When it comes to the modern field of medicine, the so-called War on Cancer is a daily battle in which thousands of researchers work worldwide in efforts to combat the development and growth of cancer clusters. It seems one Tech professor has done just that.
Ravi Bellamkonda is a current professor and researcher in the Department of Biomedical Engineering. He and his team, rather than actually try eradicating or removing a tumor, did something revolutionary: they tried moving it, and with much success.
“Brain tumors are tough to treat not because we don’t have nasty chemicals to kill tumors, but because the tumor is always moving,” Bellamkonda said. “We were thinking about these two things, you know, how do we design something to deal with inoperable tumors and how do we deal with ways to catch this moving target, and we were always thinking about how do I stop it, how do I contain it.”
After much testing and seeing how tumors grow, replicate and move, Bellamkonda’s lab came up with the polymer nanofibers, which contain a thin film that replicates the pathway a tumor normally uses to grow. Thus, the tumor would, in essence, be able to be moved and contained in its size; however, this process took Bellamkonda and his team much time to perfect.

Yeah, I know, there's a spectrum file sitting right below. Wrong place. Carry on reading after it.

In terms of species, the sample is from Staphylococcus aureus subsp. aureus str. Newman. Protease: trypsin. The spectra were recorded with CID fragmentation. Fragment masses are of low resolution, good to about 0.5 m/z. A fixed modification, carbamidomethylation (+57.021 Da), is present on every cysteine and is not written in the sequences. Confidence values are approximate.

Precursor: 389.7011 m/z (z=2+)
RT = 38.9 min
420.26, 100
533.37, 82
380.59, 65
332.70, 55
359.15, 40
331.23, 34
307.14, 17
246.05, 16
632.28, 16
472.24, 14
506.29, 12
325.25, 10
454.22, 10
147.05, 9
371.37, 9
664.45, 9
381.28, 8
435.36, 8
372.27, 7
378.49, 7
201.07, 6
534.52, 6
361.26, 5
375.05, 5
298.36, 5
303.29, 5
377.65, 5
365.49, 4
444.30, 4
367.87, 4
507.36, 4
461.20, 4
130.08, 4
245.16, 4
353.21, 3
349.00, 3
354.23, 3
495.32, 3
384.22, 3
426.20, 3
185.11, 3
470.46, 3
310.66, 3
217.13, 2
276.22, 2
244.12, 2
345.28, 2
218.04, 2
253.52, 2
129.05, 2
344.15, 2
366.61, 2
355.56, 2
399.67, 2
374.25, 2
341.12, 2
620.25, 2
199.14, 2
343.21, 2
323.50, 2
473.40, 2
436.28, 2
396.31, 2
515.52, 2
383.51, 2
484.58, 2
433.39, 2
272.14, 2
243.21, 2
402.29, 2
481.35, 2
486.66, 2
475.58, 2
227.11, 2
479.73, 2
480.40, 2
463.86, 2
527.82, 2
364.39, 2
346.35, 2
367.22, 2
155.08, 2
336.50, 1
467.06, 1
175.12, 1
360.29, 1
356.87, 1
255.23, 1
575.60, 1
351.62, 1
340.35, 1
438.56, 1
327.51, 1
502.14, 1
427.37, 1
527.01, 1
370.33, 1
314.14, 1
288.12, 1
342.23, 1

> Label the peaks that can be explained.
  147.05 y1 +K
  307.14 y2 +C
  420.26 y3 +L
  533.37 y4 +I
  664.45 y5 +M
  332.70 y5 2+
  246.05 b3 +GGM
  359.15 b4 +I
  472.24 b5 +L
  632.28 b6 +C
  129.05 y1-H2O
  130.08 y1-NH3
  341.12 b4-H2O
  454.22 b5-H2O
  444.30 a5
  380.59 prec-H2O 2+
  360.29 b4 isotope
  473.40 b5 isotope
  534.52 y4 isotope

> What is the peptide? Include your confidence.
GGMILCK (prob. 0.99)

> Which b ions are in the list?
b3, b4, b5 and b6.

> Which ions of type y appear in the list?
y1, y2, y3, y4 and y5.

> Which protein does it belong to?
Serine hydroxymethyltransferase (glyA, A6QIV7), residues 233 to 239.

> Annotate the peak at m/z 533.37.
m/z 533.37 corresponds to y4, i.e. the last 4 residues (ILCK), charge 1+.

“There’s a certain humility when you work with the human body. Unlike airplanes, where every single rivet, screw, material, wire we designed and put it there, with the human body, we still discover processes that are critical to our function,” Bellamkonda said.
Bellamkonda and his team wanted to make sure the polymer would only aid in the transportation and containment of cancer cells and that they didn’t perpetuate growth in the tumor.
“How do you know, for example, when we design this path we’re not just making more room for the tumor to grow and not actually moving the tumor,” Bellamkonda said. “The tumor might easily say, ‘oh thank you very much, I got this space to grow now because you gave me this room!’”
This technology pushes the so-called War on Cancer to a new level where scientists may turn to not completely removing a cluster of cancer cells, but instead, focus on containing the growth.
“If I can manage a tumor and keep it to a certain, smaller size, and it’s not bothering my other functions, you know, that’s how it is,” Bellamkonda said. “Is that preferable? No. Ideally I’d like to be cancer-free and prevent it from ever coming back. But because cancers are so clever, I’m not optimistic that we’ll completely eradicate them from ever happening, it’s just tough.”
Maybe cancer can’t be fully eradicated, but that doesn’t mean one day it won’t affect our lives as it does currently.
“Ultimately what might happen is, just as we don’t view diabetes as a death sentence; just as we don’t view arthritis as a death sentence, before we getting to curing cancer, which I hope we will at some point, I think we will learn to make it irrelevant as a life threatening disease,” Bellamkonda said. “We will learn to figure out how to manage it and have a decent quality of life.”